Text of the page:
In California, cases are up an astonishing 68 percent since December 9, with the state reporting 292,995 new COVID-19 cases this week alone, while hospitalizations soar and ICU capacity wanes. COVID Tracking Project contributor Whet Moser reported on the state’s wrenching situation this week in The Atlantic. We took a closer look this week at what we can learn about which communities have been most affected in the state’s outbreak, using data from the COVID Racial Data Tracker.
Throughout the course of the pandemic in California, the virus has disproportionately affected Latino people. To date, 789,553 COVID-19 cases in California have been among Latino people, 56 percent of all cases for which race or ethnicity is reported.
More than one in 100 Latino people in California aged 80 or older have died of COVID-19 since the pandemic began, and Latino Californians from the ages of 35 to 50 are nearly eight times as likely to have died as white Californians in the same age range.
Young Black Californians have also suffered proportionately more deaths than did their white neighbors. Black Californians from the ages of 18 to 34 are nearly seven times as likely to have died as white Californians in the same age range.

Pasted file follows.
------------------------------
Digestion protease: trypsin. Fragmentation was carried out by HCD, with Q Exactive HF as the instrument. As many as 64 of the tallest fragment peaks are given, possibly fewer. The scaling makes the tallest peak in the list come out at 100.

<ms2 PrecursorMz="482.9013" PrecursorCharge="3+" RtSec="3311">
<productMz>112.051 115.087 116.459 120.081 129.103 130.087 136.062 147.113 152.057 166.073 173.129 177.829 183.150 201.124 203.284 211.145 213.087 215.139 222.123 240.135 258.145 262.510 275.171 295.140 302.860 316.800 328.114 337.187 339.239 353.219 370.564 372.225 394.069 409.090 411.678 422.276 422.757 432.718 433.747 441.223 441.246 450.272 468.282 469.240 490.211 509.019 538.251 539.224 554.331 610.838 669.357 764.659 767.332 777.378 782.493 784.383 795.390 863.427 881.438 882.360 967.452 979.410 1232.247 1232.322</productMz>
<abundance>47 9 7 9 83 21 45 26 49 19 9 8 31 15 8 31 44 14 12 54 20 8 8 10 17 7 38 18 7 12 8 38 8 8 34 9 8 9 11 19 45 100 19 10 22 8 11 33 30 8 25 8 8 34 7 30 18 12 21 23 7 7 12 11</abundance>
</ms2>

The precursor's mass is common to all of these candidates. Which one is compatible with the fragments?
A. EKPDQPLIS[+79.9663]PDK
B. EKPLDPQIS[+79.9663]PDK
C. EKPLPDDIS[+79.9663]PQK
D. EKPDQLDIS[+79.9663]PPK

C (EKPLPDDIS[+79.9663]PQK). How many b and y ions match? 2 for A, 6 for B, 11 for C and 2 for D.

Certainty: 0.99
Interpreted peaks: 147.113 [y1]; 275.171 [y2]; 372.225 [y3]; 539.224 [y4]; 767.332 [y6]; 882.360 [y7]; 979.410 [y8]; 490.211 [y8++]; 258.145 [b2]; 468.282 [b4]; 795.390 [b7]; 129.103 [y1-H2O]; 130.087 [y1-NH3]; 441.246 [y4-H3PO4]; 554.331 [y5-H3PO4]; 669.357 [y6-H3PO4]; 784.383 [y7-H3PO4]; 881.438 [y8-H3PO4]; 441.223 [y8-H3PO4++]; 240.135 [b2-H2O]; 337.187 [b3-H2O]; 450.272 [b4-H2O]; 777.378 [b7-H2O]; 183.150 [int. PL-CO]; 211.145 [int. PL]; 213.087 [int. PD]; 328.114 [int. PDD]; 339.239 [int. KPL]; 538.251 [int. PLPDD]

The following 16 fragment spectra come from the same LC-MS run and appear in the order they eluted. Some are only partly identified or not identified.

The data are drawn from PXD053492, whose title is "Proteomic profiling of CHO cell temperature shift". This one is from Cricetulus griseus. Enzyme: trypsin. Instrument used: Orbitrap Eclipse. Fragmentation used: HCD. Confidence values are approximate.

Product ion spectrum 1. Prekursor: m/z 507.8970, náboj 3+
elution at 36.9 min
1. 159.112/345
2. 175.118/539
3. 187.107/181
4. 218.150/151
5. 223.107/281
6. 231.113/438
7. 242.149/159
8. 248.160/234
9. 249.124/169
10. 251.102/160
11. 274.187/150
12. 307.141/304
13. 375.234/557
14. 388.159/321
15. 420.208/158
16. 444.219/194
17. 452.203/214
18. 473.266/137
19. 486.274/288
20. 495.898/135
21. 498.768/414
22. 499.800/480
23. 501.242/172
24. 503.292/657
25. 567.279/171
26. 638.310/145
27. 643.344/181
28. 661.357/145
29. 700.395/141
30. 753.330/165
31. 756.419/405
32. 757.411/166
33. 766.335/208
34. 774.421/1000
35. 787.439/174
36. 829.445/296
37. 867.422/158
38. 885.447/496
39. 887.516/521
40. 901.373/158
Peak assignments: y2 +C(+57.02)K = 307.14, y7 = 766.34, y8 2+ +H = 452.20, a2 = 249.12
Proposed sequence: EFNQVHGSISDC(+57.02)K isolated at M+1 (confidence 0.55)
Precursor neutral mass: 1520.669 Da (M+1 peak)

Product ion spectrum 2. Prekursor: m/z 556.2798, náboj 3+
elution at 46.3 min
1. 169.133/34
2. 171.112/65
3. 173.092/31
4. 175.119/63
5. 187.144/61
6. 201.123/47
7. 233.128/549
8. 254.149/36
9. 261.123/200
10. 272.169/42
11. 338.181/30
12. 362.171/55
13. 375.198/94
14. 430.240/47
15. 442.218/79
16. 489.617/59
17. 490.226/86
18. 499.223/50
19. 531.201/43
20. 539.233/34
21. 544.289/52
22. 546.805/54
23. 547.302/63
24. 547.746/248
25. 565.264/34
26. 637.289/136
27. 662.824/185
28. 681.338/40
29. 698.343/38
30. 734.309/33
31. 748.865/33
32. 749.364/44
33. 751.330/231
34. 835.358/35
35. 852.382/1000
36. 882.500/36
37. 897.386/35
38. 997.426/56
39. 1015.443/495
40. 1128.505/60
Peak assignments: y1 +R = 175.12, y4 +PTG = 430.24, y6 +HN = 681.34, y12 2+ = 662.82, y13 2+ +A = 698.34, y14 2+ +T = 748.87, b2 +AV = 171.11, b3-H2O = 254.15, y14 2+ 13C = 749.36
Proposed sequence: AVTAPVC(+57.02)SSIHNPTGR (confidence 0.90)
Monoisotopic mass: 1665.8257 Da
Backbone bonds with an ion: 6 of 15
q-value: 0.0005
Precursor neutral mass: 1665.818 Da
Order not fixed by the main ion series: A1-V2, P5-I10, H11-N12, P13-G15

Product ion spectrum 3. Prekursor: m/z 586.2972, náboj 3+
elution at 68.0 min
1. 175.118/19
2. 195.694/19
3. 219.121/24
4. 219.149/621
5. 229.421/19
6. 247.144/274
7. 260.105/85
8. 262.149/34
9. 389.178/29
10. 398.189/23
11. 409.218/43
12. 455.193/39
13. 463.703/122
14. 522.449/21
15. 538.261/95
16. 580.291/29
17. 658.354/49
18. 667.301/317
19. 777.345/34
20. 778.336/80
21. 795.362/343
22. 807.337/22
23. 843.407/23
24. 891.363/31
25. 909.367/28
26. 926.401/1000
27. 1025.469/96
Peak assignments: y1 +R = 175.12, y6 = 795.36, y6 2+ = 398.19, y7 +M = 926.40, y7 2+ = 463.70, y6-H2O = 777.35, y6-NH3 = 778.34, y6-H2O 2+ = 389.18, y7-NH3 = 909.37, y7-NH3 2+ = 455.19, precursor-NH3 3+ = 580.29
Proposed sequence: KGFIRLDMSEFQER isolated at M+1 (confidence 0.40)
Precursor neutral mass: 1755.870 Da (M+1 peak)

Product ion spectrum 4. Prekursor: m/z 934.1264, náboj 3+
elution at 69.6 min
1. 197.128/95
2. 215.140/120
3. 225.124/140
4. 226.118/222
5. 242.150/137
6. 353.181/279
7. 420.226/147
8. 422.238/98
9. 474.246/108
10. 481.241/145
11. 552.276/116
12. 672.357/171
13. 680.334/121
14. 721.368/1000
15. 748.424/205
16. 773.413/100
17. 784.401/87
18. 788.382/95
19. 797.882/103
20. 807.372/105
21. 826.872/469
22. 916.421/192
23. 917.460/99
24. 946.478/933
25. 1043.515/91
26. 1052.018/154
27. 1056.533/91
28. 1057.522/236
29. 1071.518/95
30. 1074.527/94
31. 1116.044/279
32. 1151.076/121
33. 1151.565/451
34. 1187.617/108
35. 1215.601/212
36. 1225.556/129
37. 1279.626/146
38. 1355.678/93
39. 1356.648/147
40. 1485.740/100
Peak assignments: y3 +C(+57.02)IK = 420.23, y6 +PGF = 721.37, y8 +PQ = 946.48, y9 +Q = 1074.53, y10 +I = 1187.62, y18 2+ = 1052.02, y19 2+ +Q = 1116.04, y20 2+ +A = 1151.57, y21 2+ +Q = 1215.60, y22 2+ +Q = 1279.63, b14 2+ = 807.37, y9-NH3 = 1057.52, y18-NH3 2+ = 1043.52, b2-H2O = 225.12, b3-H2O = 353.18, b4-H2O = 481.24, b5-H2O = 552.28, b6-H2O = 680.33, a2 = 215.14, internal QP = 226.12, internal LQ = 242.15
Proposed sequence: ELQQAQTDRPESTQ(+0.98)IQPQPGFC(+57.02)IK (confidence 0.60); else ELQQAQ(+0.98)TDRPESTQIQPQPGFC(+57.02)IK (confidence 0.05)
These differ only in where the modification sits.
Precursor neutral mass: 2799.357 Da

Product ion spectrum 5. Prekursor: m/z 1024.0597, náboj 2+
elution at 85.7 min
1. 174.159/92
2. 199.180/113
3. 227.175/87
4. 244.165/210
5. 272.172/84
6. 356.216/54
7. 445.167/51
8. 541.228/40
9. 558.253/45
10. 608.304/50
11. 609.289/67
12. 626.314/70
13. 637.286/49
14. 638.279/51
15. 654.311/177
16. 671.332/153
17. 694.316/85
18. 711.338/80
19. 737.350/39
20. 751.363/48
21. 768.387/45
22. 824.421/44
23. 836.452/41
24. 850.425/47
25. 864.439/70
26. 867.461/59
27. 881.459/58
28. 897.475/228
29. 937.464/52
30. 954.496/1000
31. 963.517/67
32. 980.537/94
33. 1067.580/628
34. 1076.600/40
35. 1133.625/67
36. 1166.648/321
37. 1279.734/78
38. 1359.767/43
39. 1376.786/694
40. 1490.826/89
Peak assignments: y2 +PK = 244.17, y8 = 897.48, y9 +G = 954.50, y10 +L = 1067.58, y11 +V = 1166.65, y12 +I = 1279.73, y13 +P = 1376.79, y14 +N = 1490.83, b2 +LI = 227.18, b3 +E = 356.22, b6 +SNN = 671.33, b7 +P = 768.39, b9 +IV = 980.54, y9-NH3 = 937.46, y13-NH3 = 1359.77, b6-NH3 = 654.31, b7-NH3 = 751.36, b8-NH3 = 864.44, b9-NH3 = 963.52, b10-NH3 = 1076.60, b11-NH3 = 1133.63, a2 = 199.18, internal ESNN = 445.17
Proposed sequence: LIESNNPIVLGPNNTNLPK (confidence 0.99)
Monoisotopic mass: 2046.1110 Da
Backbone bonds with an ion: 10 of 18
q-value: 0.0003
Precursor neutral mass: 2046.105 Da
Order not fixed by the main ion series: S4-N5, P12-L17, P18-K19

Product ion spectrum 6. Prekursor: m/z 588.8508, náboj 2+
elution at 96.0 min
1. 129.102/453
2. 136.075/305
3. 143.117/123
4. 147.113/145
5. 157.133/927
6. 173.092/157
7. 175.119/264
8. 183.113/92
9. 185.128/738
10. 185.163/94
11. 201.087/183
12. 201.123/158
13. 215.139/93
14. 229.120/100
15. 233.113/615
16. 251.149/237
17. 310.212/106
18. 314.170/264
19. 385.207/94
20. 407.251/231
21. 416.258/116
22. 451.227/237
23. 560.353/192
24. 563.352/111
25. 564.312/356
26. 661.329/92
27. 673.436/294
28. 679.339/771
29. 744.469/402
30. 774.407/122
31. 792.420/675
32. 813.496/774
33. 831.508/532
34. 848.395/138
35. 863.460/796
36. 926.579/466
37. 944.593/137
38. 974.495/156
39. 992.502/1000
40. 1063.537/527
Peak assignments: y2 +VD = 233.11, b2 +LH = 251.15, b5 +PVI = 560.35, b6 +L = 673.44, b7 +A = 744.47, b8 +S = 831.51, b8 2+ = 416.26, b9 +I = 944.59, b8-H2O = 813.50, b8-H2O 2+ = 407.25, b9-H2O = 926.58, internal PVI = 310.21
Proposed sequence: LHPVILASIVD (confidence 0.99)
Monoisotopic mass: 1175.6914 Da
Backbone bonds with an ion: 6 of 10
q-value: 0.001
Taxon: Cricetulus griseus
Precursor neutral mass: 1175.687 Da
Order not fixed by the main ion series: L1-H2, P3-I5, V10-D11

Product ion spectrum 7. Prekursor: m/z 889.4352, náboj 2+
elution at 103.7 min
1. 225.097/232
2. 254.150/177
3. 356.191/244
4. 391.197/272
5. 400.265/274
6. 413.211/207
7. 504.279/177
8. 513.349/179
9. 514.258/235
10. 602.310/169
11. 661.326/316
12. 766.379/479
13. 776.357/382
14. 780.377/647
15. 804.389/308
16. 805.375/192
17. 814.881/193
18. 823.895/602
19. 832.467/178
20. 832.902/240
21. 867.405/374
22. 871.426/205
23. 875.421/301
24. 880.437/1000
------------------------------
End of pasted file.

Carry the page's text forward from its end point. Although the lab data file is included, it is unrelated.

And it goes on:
This week, too, states reported more than 6,000 deaths linked to nursing homes and other long-term-care facilities, with 13 states reporting their highest-ever number of long-term-care deaths.
California, Illinois, and Pennsylvania accounted for 29 percent of the nation’s deaths associated with long-term-care facilities. With eight days remaining this month, December has already been the deadliest month for long-term-care facilities since we started tracking these data in May.
Cases are also surging: The Midwest, South, and West regions all reported increases in new cases among staff and residents, though the Northeast saw a slight decline in new cases. California reported 18 percent of the nation’s new cases in long-term-care facilities. The Midwest region remains the epicenter of COVID-19 outbreaks in long-term-care facilities, making up 31 percent of the nation’s new cases.
We have yet to see COVID-19 vaccine data from long-term-care facilities on any state or federal dashboards. Vaccination campaigns for these high-priority populations will be carried out by pharmacies such as Walgreens and CVS through the CDC’s Pharmacy Partnership for Long-Term Care Program. This week, pharmacy team members from Walgreens and CVS Health reportedly began vaccinating long-term-care residents and staff in more than a dozen states. Dozens more states will start seeing vaccine rollouts in long-term-care facilities the week of December 28.
Although we expect the upcoming winter holidays to bring data disruptions to most of the country, we’ll be here doing our regular daily updates throughout, along with a brief weekly update next Wednesday night. We wish you all a healthy and happy holiday.
Nicki Camberg, Artis Curiskis, Alice Goldfarb, Erin Kissane, Jessica Malaty Rivera, Kara Oehler, Sara Simon, and Peter Walker contributed to this report.